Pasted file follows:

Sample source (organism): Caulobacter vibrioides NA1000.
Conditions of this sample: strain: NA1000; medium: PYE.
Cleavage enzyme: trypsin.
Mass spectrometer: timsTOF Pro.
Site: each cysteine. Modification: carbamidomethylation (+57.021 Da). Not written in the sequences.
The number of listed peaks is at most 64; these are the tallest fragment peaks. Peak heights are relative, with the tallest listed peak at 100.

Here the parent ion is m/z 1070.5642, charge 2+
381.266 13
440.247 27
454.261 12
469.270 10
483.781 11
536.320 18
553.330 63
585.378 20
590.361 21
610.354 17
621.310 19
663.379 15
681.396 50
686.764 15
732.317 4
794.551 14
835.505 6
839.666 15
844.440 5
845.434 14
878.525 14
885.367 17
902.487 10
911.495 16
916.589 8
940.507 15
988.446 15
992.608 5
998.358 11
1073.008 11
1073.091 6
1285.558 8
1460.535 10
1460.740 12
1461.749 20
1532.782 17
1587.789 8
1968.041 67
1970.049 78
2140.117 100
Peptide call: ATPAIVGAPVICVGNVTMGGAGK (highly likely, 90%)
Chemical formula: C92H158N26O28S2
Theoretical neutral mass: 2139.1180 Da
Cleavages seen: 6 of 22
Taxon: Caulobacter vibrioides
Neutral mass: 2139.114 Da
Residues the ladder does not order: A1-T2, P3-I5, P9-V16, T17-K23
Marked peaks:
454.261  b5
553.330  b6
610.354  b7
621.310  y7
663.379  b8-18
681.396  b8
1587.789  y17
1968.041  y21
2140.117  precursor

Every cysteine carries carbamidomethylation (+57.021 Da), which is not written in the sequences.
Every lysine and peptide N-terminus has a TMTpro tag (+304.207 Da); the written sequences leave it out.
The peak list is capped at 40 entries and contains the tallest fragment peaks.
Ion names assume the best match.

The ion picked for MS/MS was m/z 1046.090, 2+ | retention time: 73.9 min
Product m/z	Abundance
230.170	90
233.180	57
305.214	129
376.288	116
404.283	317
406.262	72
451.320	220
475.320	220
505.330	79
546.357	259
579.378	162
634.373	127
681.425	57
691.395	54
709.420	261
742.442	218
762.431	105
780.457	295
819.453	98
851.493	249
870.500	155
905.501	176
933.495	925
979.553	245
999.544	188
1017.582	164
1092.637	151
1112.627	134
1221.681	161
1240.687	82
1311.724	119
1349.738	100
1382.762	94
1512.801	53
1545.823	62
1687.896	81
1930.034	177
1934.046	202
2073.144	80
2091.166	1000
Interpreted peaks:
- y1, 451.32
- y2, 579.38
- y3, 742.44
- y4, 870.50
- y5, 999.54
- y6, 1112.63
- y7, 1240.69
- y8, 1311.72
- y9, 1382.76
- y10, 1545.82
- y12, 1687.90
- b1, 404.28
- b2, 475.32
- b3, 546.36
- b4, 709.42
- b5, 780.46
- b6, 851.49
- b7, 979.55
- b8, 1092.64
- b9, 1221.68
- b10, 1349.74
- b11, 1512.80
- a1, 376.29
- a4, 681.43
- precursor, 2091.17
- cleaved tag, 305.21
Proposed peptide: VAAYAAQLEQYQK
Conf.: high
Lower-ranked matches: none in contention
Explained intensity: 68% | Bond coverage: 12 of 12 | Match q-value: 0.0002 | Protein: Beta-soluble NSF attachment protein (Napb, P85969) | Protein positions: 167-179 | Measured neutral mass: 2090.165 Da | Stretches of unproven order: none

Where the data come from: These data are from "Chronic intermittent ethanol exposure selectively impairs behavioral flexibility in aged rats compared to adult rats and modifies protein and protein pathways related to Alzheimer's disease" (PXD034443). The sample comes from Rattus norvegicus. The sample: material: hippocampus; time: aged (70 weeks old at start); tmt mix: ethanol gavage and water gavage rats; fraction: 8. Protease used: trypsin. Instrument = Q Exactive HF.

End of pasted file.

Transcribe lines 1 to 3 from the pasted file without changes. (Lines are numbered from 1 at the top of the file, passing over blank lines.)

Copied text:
Sample source (organism): Caulobacter vibrioides NA1000.
Conditions of this sample: strain: NA1000; medium: PYE.
Cleavage enzyme: trypsin.